List details $46,000 in fraudulent credit card charges

Thursday, July 10 Fox10 News obtained a copy of an itemized list detailing more than 500 fraudulent credit card charges at nearby gas stations.

In just a few days, records indicate Ricky Glenn and his cousin Derry Glenn used two Bay Area Food Bank credit cards and spent $46,070.36

Mobile Police said Ricky would have people pay him cash and in turn, swipe the food bank’s credit card at the gas pump. He worked as a driver for the summer lunch program. 

On June 29 alone the suspects allegedly racked up more than 240 charges at 8 separate gas stations.

For example, at the Texaco at 4126 Moffett Road, records show one card was used to pump about 863 gallons of gas totaling $3,262.85 between eight and ten p.m. Documents show 121.19 gallons were pumped in less than a minute.

That same day, records show a different credit card was used at a Texaco at 3305 Saint Stephens Road. At one point in the day, about 277 gallons of gas was pumped totaling $1,019.33 dollars. At that station 126 gallons were pumped in less than minute and 30 seconds.

“The way we believe they were actually able to carry this out was because it was over the weekend and no one was possibly, physically, monitoring the account,” said Terence Perkins with the Mobile Police Department.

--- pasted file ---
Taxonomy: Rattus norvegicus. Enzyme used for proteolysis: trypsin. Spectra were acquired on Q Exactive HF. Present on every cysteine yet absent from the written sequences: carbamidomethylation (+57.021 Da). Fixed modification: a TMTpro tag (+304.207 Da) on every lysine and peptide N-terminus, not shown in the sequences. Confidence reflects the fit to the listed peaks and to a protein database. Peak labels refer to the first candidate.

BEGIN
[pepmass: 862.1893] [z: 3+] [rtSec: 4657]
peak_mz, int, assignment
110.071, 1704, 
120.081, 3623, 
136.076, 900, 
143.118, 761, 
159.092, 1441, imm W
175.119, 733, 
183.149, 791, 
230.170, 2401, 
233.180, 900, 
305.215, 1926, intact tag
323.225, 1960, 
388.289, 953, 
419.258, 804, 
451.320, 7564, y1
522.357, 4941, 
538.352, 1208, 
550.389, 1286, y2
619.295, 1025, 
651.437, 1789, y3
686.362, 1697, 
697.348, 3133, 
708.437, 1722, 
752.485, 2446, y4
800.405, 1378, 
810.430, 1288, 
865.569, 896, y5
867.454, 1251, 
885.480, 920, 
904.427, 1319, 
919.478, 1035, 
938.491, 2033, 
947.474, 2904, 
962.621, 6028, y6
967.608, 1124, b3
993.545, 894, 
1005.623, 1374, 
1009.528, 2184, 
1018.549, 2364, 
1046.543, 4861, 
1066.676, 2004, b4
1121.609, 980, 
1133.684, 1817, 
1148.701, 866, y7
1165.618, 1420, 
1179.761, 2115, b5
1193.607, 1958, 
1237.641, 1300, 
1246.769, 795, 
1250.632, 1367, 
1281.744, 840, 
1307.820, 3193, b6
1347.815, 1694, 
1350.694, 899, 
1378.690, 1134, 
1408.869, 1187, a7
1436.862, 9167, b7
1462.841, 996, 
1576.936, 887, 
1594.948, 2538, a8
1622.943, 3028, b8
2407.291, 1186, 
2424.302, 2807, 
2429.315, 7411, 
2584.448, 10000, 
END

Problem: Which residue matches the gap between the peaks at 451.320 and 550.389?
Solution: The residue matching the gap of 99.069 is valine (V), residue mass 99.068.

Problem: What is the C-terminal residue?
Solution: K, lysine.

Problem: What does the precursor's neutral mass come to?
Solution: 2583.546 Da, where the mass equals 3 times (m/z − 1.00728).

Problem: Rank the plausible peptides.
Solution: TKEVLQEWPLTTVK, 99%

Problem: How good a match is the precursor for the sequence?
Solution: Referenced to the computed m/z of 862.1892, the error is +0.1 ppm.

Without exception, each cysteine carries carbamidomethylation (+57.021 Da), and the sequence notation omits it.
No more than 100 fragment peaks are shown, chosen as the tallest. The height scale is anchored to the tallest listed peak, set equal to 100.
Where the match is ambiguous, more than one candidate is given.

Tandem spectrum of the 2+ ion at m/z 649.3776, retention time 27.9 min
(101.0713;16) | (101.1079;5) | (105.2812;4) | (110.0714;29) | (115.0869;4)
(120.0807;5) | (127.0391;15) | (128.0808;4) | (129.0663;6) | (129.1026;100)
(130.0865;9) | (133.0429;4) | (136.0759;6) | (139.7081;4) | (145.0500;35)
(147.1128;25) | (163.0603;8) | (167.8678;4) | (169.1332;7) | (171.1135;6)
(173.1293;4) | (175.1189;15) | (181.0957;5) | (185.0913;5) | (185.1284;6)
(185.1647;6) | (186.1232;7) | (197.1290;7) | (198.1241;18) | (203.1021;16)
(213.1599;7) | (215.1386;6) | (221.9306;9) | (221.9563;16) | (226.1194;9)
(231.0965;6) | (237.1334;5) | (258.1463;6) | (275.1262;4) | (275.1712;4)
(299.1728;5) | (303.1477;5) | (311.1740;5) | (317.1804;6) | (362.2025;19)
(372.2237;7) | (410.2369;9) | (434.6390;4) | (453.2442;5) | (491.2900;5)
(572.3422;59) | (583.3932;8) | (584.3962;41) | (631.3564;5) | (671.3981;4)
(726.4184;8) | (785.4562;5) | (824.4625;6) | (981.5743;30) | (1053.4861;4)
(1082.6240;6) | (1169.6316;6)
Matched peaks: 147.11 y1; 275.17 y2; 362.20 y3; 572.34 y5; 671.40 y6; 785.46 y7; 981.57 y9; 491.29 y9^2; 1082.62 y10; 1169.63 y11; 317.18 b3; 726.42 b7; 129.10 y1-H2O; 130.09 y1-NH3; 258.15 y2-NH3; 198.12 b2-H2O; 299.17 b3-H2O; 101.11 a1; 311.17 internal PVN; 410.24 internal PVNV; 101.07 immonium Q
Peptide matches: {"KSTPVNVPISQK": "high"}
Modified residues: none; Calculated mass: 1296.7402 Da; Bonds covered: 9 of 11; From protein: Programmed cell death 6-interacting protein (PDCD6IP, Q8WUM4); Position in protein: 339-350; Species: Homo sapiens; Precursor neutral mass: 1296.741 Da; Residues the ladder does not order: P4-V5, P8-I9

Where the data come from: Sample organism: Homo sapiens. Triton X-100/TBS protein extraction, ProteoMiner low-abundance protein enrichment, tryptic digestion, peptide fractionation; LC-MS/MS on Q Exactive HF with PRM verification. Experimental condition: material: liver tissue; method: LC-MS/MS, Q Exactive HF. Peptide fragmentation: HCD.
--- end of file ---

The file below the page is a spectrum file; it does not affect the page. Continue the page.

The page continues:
In addition to hitting gas stations on Moffett Road and Saint Stephens Road on June 29,

Police said a Texaco on Dauphin Island Parkway was also hit throughout the day. After 8:30 p.m. 386.4 gallons were pumped totaling $1,363.83 dollars. At that station, 114.72 gallons were pumped in less than a minute.

Fox10 News asked police if the gas stations were involved in the crime.

“We did talk to the owner of these gas stations and they’re surprised as we are that somebody would go to these gas stations especially in the amount of forty six thousand dollars over just a few days,” Ashley Rains said with the Mobile Police Department.

The Bay Area Food Bank said that money could have provided thousand meals to those in need. “Sadly, it really affects the whole community. He hurt out program, he causes us to lose trust in young person who we gave a pretty easy job to do and gave him a decent wage and he abused it. That’s a bad thing that’s hard to overcome,” said the Executive Director of the Bay Area Food Bank, David Reaney.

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